While I was certainly aware of the title, I didn’t really grow up with Thunderbirds, mostly because it wasn’t really on when I was a kid. I remember a brief period when they cast two young American actors to effectively introduce the old 1965 series by pretending to be part of International Rescue. Didn’t really work, but it allowed me to see some of the Supermarionation action my mom and dad both remembered so fondly. And, of course, there was Team America World Police which took Thunderbirds and the other Supermarionation shows as its inspiration. But, in truth, it wasn’t until fairly recently, as an adult, that I began watching the programs of Gerry Anderson in earnest. And, I have to admit, I kind of love them.
Last year, I wrote a piece about Gerry Anderson, but I had only seen scant few episodes of any of the series. This year, however, Shout Factory and ITV have teamed up and have been releasing DVD sets of all of these major series. To date, they’ve released Supercar, Fireball XL5, Stingray, Captain Scarlet and the Mysterons (my personal favorite), and Joe 90, but they saved the most famous of these series for last, and in the best format.
Thunderbirds represents Anderson and his team at their most popular and powerful. After three successful marionette action series, the third of which, Stingray, being the first in color and featuring incredibly complex underwater sets and action pieces, the story goes that Anderson went into the office of Lord Lew Grade, the head of ITC, and said he had an idea for a new show but he wasn’t sure if Lord Grade would fund it. Lord Grade allegedly pounded his desk, grabbed Anderson by the scruff of the neck, and led him into a the foyer. He pointed at the light and said, “Gerry, if you had an idea about that light bulb, I’d fund it.” That’s a kind of creative control nobody could have expected for a guy who makes little shows with puppets.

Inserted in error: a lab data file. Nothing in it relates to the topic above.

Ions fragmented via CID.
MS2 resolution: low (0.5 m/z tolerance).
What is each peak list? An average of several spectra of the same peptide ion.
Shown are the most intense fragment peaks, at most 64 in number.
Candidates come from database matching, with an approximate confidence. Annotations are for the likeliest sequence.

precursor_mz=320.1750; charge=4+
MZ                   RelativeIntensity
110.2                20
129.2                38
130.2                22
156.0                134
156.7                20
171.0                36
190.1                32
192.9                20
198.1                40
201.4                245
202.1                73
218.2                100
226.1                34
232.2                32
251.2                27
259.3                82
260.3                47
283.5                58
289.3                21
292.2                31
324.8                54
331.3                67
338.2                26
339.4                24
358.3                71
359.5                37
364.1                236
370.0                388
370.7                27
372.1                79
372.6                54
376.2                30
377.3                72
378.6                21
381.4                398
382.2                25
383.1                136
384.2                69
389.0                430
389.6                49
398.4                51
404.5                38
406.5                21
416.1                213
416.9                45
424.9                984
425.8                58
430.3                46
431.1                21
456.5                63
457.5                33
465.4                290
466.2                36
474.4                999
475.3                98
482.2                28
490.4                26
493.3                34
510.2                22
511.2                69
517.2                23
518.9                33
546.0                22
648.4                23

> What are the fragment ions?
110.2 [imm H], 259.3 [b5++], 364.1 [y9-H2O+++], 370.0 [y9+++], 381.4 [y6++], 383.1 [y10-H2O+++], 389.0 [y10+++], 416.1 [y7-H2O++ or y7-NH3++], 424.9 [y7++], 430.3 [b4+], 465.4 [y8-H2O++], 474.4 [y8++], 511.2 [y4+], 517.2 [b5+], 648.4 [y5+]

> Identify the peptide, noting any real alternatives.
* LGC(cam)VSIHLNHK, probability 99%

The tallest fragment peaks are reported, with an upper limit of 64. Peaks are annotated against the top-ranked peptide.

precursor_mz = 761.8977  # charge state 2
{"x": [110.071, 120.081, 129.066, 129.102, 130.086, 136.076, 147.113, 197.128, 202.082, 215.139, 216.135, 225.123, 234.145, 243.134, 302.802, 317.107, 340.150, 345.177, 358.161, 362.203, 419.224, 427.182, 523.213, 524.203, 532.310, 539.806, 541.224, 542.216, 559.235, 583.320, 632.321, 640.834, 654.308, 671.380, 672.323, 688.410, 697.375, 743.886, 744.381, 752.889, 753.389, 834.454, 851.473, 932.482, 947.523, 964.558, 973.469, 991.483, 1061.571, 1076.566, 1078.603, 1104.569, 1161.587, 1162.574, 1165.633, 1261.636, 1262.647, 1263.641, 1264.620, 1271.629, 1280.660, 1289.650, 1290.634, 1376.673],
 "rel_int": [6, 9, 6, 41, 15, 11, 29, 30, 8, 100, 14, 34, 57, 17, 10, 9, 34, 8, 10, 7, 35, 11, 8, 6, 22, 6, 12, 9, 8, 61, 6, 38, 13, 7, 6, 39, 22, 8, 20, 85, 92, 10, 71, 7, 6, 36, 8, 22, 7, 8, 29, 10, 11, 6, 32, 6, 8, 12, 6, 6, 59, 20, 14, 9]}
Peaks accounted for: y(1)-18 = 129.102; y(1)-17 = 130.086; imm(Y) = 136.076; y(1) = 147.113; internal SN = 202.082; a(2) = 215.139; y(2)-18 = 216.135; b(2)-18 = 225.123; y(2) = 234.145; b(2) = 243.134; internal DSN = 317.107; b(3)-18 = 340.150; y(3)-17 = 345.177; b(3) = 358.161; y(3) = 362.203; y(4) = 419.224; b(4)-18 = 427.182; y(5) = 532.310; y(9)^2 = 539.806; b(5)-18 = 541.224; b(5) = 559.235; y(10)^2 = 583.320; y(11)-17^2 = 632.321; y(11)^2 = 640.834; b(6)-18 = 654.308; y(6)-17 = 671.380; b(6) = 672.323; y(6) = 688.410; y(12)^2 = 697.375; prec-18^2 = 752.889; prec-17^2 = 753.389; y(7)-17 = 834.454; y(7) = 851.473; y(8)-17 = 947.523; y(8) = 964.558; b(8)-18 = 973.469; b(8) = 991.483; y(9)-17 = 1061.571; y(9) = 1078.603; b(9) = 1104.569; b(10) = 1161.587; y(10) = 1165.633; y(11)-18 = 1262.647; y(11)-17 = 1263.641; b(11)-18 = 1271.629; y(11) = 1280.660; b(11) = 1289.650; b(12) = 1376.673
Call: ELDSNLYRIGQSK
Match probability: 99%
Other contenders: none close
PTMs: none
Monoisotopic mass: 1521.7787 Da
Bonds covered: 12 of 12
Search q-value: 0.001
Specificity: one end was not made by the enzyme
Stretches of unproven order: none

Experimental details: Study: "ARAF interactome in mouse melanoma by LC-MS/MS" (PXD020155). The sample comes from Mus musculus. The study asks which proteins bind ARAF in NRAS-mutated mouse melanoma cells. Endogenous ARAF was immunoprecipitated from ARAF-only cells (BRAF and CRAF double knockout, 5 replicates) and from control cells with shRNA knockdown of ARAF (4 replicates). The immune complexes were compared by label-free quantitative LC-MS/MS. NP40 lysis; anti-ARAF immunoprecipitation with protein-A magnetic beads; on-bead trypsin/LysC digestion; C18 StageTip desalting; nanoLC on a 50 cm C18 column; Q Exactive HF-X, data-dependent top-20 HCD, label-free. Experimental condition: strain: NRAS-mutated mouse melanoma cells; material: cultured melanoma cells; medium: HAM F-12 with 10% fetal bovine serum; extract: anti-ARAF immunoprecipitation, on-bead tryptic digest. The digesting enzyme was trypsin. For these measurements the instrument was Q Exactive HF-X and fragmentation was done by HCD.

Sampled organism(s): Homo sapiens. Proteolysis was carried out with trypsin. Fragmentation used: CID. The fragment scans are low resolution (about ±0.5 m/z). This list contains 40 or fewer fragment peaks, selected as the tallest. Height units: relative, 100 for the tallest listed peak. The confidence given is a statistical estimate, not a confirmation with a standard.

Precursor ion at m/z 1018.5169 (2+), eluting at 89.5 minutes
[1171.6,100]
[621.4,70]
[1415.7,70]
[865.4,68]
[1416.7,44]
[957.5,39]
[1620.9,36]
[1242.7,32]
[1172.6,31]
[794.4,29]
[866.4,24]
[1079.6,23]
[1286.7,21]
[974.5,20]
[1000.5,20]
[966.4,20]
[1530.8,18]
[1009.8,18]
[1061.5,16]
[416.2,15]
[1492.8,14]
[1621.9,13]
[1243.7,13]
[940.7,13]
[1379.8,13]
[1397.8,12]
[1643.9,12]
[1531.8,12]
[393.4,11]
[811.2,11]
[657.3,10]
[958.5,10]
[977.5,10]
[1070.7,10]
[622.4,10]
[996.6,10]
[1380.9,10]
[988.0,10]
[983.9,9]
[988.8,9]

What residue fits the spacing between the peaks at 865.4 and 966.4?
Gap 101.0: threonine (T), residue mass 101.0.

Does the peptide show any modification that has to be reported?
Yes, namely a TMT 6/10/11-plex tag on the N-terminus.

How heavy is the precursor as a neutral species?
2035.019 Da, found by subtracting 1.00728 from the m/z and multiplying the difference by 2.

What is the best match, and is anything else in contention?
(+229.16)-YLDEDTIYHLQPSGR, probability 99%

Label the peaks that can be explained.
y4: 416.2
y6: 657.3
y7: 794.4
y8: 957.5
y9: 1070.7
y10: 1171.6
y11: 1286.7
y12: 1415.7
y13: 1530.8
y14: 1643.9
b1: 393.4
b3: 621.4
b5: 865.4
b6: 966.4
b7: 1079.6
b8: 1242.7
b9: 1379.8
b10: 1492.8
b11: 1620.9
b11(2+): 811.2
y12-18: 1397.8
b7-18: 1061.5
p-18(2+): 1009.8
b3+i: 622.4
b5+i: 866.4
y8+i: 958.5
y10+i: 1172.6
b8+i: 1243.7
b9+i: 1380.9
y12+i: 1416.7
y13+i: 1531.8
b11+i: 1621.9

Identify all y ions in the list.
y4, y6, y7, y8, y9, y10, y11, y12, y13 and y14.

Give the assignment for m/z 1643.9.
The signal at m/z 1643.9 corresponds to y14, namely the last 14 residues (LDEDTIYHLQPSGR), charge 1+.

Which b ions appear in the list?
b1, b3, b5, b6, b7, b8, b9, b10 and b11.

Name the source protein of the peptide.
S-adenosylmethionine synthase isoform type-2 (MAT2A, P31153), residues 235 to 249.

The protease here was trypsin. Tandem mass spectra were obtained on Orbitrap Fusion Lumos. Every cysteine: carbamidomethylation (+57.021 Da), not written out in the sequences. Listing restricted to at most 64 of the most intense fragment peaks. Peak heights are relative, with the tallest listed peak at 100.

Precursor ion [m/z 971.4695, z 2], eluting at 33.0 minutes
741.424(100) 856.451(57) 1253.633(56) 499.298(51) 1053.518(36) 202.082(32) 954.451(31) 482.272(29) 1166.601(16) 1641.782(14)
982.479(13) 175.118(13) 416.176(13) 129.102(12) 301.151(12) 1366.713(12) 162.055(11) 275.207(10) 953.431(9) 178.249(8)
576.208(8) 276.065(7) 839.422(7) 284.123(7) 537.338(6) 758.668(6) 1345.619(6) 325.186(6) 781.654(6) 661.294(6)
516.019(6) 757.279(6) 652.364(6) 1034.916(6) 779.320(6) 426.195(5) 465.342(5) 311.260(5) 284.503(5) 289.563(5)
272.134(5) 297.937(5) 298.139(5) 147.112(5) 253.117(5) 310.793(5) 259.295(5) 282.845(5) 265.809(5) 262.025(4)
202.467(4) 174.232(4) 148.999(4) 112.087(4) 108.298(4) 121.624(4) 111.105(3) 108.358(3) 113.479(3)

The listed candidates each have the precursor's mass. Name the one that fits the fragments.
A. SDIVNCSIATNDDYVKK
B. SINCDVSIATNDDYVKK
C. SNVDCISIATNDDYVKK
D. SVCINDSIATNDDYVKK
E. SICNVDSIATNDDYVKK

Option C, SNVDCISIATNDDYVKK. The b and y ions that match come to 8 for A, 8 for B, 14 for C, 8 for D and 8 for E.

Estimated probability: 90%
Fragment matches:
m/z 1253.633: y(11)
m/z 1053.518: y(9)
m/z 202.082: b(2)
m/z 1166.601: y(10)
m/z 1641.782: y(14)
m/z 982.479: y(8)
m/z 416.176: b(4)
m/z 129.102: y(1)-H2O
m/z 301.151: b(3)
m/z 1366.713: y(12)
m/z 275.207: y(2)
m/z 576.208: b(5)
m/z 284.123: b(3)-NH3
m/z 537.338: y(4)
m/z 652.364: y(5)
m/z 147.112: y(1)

His idea was this: a family of privately-funded rescue workers get called to save people from horrible disasters and/or criminal syndicates. That’s it! The family would become the Tracy clan, consisting of a father and five sons, each controlling a different numbered vehicle (as seen in the opening above). Also helping would be a scientist named Brains and a female agent from London named Lady Penelope (voiced by Sylvia Anderson, Gerry’s wife and creative partner). The threats each week would range from terrorist plots to nuclear meltdowns to giant avalanches, and always, the team of International Rescue (which was originally supposed to be the name of the show) would countdown to action and try to save everyone.
Thunderbirds is without a doubt the grandest and loftiest production they had yet mounted. They were given an extra half-hour for their time slot, meaning each episode had to be 45-50 minutes instead of the 22 he’d used up to that point. Special effects director Derek Meddings (whose feature film work included several James Bond movies, the first three Superman movies, and Tim Burton’s first Batman) created some of the most impressive and rather epic-looking models he’d ever made. And, yes, they’re a little cheeseball today, but just have a look at this sequence where Thunderbird 2 launches.
Or this little clip of rescue vehicles in action.
Because of the support the series had, it was kept in pretty pristine condition over the years, all shot on 35mm film. Hence, all 32 of these classic episodes could have been and were upgraded to High Definition and made their way to Blu-ray, unlike the other Gerry Anderson releases which still look good but are on DVD only. This is absolutely the way to see these things. No matter which you watch, you’re pretty much in for a treat. Aside from the awesome pilot episode “Trapped in the Sky,” some of my favorites include “Desperate Intruder” which features great underwater stuff, “City of Fire,” which basically feels like a puppet version of Towering Inferno, and “The Cham-Cham,” which has Lady Penelope trapped in a runaway ski lift.
If you like this kind of puppet-based action, and who doesn’t, this Blu-ray set is for you. There’s also a really great 45-minute making-of and retrospective documentary featuring interviews with the late Gerry Anderson. Well worth a look.